• The core sphere is composed of households and communities. The motive for economic behavior in the core is the survival and well-being of individuals—self, family, other community members. Well-researched estimates of the market value of work done in homes and communities, without pay, range from 20-35% of GDP. This is not, of course, represented in GDP statistics.

We also believe that if you’re going to teach economics, you need to understand where your subject—the economy—is located. The standard texts don’t raise this question: they deal with an economy so abstract that it has no apparent connection with its ecological or social setting. We have used the term, contextual economics, for the theory that I and my colleagues have been developing, to indicate that any economic system operate within a social/psychological context that includes ethics, norms, human motivations, culture, politics, institutions, and history. It also operates within a physical context which includes the built environment, as well as the natural world. And, in addition to the standard economic activities of production, distribution and consumption, we emphasize the economic activity of resource maintenance. This is critical with regard to natural resources, but also in social settings, where parents and others do the essential work of maintaining health, socializing children, and so on. As Alvin Toffler once asked a group of CEOs, “how productive would your workers be if they were not toilet-trained?”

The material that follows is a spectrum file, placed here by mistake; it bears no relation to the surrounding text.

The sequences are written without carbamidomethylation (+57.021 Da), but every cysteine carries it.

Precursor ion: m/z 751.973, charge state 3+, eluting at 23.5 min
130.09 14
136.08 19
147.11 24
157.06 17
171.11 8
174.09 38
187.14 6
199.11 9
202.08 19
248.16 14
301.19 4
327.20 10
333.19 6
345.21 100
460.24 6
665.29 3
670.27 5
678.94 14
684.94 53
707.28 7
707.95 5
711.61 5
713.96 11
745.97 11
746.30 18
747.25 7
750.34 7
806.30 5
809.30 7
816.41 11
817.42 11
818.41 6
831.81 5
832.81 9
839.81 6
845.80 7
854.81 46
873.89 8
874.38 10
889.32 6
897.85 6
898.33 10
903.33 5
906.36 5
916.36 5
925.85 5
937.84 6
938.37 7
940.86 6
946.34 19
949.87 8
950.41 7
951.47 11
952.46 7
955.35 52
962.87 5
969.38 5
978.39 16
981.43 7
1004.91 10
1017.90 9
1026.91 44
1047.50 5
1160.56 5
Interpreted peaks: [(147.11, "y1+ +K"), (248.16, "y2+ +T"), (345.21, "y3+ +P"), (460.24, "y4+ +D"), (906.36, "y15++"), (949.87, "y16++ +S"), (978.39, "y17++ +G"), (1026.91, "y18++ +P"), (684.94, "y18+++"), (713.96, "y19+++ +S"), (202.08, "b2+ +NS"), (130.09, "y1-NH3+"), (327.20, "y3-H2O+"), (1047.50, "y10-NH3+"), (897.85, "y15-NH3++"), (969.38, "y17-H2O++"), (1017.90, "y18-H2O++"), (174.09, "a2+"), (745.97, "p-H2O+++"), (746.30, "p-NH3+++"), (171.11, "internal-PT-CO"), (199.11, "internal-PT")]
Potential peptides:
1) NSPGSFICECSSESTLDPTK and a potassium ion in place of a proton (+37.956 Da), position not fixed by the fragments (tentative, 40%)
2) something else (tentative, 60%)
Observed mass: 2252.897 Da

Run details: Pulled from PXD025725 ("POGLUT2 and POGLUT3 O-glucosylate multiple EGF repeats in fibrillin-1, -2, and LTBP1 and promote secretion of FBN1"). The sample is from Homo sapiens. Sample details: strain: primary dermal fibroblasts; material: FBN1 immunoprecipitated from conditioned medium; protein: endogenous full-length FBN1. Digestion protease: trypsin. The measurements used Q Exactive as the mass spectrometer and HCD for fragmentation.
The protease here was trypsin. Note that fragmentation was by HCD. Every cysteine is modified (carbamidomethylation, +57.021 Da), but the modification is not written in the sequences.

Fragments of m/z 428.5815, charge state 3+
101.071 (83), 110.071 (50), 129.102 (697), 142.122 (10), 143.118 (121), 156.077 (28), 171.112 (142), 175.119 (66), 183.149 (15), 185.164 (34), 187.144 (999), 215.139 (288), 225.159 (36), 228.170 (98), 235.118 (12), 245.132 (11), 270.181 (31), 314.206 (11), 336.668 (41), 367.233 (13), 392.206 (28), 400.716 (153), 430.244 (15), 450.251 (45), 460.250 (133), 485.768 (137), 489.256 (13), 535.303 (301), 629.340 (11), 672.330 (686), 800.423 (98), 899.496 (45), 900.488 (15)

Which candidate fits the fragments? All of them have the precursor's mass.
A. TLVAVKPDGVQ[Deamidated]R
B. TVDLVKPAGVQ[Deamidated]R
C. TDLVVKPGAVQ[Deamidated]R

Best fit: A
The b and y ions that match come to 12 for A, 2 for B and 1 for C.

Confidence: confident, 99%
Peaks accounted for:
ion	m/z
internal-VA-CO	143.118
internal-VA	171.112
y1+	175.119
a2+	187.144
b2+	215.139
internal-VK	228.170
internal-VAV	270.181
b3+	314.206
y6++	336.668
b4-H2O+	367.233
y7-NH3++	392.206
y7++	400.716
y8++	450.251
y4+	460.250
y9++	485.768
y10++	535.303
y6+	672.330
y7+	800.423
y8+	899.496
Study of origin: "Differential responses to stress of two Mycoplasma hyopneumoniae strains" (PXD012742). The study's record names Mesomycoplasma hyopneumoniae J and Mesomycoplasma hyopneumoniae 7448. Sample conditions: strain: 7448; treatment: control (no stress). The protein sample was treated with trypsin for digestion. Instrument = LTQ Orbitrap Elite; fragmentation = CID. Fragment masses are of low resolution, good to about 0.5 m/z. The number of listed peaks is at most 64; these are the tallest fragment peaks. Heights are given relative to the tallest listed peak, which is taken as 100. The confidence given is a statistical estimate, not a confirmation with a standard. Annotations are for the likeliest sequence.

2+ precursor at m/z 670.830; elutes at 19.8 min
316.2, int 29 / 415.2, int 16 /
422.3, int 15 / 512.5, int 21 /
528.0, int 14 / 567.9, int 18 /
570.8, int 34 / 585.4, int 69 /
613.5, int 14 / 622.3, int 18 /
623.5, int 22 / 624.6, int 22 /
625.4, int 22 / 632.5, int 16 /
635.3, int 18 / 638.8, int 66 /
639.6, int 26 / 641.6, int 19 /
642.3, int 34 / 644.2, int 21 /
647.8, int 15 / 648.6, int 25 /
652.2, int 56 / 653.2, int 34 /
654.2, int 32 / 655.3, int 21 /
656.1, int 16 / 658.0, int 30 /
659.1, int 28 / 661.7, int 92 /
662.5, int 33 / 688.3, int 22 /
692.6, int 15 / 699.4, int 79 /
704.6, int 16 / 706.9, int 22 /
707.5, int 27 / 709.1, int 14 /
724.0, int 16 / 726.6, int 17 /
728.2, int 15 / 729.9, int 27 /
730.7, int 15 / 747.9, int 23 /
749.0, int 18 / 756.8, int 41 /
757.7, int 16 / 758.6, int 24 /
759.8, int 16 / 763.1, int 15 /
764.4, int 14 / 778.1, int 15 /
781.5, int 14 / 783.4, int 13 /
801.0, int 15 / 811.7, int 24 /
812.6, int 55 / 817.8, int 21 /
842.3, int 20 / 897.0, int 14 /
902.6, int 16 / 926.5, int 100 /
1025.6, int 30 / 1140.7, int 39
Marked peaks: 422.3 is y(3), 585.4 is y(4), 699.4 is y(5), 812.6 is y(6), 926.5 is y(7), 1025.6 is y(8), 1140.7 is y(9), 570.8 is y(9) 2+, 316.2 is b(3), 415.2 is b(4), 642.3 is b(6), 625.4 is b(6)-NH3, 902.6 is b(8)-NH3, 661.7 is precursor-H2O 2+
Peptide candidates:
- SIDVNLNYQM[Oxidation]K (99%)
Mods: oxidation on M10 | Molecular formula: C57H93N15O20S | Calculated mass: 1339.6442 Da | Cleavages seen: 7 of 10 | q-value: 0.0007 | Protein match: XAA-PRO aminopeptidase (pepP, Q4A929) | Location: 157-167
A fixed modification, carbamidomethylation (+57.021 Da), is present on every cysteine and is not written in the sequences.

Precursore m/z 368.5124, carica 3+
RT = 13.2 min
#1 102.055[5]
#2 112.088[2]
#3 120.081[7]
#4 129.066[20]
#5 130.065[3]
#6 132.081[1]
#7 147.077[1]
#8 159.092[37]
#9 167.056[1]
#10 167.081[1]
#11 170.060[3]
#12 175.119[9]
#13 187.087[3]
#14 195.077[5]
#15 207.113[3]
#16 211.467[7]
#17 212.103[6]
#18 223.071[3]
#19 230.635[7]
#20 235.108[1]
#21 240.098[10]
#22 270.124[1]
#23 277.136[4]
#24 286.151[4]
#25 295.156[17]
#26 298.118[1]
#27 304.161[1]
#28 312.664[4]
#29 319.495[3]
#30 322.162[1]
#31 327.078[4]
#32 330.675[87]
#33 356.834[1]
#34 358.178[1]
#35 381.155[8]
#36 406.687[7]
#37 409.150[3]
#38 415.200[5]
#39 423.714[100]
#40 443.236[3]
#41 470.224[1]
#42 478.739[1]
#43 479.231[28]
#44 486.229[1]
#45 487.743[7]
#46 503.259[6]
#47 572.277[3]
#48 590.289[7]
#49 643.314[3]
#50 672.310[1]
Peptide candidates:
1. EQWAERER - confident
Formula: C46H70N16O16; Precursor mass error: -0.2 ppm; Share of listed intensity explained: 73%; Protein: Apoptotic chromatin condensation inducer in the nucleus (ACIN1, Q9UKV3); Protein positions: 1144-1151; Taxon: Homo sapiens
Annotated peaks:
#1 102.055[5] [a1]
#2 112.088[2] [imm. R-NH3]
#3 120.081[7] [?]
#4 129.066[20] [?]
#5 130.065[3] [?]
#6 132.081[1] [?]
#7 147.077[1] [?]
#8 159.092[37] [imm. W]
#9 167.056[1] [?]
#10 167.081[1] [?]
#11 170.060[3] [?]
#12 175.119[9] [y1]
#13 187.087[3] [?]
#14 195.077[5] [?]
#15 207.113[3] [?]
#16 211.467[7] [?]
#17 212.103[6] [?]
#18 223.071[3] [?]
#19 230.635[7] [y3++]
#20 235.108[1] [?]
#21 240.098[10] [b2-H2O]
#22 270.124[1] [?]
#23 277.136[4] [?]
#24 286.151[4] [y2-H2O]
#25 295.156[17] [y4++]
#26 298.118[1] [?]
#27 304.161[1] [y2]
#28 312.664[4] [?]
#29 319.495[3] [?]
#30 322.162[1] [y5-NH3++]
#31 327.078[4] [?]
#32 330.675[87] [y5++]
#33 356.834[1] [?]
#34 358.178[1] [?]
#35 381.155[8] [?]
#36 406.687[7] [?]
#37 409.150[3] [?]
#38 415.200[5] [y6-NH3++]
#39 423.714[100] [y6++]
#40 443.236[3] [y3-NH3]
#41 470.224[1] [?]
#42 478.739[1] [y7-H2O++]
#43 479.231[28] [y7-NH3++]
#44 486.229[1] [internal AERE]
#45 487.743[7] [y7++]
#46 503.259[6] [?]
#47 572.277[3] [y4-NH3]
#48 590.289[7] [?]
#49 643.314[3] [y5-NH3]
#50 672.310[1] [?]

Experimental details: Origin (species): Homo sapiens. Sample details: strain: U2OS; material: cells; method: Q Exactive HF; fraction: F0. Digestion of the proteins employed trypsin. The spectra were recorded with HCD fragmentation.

The development of contextual economics has made solid progress. There are Italian, Russian, Vietnamese, Croatian and Chinese translations of some of these texts. We have tracked thirty-five thousand print copies and web downloads of our full texts in English, along with another thirty-five thousand plus downloads of our other major web-based teaching materials.

However we’re still really in the middle of the large project of creating an economic theory that, it turns out, is composed about 40% of material that can be found in the standard theory, and about 50% of material we’ve woven together from the different strands of ecological, radical, feminist and other kinds of alternative approaches to understanding the economy.